But then there are these words from Augustine's City of God:
Nor are those to be listened to who say that the invisible God does not perform visible miracles; for even according to them he made the world, which surely they cannot deny to be visible. Indeed, whatever miracle may occur in this world, truly it is far less than the whole of the world, heaven and earth and all things that are in them, which God certainly made. But just like the Maker himself, even so the mode of his making is hidden and incomprehensible to man. And so, although those who constantly behold the miracles of visible nature hold them in small regard, nevertheless, when we consider them wisely, they are greater than the rarest and most unheard of things.I was thinking of this the other day as I watched the YouTube life-cycle of a monarch butterfly linked by Paul. Here is something that happens all around us every day, so common that we hold it "in small regard" -- the metamorphosis of creepy-crawly leaf-eating caterpillar into nectar-sipping winged angel -- yet, when we consider it wisely, it is a thing of far greater wonder than the supposed "miracles" of Lourdes or Fatima. Why do we go looking for divinely-instigated exceptions to nature's laws when nature itself is a miracle, day in and day out? Why this hunger for the efficacy of magic?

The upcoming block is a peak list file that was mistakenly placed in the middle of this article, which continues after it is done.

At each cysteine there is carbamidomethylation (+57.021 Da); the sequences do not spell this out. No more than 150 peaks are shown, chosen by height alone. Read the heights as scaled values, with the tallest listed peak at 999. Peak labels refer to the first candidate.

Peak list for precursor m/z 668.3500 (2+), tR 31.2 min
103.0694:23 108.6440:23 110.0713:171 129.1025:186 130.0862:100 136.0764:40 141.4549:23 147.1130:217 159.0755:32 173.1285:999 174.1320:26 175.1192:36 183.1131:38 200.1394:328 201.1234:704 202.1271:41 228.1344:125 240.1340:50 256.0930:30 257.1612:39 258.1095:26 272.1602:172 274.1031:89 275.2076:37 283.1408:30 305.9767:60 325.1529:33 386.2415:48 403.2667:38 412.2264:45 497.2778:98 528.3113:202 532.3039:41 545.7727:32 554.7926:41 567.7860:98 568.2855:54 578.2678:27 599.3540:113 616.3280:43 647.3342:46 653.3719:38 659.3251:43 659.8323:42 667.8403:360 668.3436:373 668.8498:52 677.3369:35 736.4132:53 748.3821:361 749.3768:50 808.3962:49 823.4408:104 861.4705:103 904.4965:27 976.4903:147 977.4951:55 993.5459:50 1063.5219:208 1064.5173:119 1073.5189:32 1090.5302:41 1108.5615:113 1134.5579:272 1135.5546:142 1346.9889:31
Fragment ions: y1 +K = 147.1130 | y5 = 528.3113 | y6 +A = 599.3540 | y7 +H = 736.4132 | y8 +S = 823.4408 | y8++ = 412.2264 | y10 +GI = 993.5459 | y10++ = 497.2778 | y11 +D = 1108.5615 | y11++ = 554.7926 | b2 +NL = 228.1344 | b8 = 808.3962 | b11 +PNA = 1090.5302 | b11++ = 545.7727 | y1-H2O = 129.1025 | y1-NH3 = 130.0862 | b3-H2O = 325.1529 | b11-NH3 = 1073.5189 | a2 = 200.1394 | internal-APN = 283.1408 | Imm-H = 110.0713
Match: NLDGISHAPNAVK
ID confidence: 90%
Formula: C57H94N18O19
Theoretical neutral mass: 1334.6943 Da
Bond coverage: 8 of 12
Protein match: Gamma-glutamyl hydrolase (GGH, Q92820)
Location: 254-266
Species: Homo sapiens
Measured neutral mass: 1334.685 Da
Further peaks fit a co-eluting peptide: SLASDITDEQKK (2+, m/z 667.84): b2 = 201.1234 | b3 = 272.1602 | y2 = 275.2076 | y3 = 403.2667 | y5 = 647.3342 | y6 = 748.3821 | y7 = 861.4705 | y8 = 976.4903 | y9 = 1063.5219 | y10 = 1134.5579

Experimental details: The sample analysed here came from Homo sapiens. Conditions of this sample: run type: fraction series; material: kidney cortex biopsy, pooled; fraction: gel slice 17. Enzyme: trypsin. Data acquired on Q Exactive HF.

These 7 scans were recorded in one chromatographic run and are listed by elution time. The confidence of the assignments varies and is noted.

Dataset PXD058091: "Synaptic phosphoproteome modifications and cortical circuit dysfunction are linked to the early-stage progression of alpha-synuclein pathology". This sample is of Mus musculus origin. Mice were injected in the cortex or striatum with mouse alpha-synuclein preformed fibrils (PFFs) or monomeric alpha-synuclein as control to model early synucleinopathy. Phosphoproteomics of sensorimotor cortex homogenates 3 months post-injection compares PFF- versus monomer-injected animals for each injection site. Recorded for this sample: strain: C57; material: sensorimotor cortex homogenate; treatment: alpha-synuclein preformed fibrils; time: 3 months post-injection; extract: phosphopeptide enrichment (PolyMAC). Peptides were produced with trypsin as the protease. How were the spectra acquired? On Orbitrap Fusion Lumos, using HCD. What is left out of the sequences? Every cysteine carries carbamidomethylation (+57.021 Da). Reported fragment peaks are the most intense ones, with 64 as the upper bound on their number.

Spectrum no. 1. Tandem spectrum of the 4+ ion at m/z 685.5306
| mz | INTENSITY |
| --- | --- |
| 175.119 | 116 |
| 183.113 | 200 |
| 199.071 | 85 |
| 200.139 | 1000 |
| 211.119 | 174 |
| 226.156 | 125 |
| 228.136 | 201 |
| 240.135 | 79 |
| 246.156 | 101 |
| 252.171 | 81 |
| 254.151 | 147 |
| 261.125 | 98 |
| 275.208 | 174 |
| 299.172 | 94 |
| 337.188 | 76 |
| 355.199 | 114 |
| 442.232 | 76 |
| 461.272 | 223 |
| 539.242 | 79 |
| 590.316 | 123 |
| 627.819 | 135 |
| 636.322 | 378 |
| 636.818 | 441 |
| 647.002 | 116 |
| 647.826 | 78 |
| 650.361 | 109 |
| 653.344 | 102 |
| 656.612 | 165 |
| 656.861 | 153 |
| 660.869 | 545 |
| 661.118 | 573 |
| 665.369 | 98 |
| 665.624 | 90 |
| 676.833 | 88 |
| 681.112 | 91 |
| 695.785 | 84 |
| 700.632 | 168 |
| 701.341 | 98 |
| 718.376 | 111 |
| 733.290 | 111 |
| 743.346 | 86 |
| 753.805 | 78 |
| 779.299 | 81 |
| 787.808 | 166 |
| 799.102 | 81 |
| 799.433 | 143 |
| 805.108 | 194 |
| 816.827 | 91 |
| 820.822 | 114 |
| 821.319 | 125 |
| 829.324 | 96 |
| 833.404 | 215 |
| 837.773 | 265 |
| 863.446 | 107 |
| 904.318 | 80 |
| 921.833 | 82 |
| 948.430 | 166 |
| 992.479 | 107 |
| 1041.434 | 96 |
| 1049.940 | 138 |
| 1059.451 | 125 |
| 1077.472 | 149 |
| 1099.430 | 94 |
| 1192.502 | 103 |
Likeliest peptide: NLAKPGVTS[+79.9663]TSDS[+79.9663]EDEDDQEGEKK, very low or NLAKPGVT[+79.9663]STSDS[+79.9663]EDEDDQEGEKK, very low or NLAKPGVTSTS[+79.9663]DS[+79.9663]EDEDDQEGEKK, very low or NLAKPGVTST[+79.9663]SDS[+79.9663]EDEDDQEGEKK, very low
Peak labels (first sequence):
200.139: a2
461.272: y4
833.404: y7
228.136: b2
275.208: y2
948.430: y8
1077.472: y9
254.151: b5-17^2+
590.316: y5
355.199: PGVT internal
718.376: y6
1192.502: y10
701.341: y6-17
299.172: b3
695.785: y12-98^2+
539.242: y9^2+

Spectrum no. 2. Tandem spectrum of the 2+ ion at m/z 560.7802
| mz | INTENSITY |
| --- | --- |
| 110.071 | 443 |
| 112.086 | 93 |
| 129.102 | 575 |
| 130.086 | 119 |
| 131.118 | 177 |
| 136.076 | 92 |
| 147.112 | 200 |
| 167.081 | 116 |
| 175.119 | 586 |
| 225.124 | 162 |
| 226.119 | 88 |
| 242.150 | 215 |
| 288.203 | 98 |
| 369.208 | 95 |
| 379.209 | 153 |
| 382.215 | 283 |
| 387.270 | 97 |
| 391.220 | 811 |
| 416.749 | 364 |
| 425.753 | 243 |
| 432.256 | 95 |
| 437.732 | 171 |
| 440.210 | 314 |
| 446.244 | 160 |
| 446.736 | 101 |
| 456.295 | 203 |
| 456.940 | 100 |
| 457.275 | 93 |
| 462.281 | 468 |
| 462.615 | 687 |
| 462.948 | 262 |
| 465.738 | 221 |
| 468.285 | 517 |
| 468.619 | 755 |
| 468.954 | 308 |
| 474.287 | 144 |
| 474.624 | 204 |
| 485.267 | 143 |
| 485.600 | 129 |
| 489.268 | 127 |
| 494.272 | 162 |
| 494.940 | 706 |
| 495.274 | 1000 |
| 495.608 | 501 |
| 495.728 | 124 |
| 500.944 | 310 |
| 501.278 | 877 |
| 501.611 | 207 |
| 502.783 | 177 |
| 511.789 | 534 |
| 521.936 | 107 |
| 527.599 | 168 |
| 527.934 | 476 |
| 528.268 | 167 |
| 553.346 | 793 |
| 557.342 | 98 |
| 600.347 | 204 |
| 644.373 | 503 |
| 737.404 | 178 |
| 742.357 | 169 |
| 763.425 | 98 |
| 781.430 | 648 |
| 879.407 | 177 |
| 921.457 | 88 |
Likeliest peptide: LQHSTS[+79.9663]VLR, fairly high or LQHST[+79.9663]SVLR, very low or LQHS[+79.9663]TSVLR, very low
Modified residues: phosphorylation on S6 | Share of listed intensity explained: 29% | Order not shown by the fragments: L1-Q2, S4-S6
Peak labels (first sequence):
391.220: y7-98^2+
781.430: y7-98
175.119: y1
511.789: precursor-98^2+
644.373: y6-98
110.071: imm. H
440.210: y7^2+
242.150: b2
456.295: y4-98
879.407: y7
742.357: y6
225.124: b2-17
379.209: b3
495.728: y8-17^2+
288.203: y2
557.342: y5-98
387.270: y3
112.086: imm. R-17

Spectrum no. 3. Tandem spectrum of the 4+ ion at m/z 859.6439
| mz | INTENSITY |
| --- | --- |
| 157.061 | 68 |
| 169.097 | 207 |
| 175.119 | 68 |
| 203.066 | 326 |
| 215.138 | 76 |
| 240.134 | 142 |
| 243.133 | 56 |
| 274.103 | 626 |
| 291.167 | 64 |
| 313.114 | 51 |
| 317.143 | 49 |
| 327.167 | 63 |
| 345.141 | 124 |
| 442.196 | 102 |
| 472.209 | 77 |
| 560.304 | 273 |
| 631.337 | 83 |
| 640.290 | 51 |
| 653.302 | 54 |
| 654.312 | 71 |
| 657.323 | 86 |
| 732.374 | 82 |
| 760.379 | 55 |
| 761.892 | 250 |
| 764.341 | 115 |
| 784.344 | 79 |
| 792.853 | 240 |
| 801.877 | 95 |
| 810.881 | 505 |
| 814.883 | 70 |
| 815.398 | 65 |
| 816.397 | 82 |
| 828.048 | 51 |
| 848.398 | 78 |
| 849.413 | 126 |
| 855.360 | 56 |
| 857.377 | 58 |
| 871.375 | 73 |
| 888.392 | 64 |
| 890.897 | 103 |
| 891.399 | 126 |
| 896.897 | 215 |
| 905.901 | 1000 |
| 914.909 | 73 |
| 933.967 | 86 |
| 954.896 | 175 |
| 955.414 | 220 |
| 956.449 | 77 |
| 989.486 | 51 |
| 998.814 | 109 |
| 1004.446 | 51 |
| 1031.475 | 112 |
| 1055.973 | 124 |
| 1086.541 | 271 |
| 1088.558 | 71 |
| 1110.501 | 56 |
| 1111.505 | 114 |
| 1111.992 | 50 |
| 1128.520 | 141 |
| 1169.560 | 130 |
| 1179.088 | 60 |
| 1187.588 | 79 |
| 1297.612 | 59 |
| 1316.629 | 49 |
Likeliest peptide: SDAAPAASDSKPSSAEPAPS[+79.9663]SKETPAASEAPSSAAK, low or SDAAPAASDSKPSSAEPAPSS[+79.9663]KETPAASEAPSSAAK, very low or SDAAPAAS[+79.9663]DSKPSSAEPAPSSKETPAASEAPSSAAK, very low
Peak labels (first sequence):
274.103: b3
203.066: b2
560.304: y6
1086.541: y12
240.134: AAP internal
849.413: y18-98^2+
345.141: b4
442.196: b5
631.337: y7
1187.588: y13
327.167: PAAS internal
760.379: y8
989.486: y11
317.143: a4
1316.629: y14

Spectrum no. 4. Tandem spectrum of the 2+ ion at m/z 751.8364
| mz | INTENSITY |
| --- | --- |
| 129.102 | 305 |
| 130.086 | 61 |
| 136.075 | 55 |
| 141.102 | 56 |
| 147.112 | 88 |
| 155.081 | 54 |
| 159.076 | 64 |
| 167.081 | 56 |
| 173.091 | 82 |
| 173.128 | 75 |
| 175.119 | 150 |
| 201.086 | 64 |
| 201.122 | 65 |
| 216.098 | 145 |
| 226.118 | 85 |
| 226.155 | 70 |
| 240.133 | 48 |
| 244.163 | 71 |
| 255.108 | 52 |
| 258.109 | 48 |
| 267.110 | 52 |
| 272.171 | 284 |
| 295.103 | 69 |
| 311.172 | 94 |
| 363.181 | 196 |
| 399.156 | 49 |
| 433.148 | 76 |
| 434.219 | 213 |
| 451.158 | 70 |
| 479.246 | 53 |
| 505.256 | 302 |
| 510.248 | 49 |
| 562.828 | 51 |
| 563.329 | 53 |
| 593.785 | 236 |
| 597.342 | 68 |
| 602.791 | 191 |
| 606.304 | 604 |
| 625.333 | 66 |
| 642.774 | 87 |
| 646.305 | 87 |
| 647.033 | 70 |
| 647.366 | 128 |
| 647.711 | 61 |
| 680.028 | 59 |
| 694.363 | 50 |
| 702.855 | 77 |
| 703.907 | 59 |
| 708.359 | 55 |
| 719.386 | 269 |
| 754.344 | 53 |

The answer, I think, applies even to Augustine. We want to believe that the universe (or its Maker) pays particular attention to each of us individually. We want to believe that we have efficacious commerce with the gods by spells, incantations or petitionary prayers. In short, we want to extend into adulthood the experience of the child with the parent.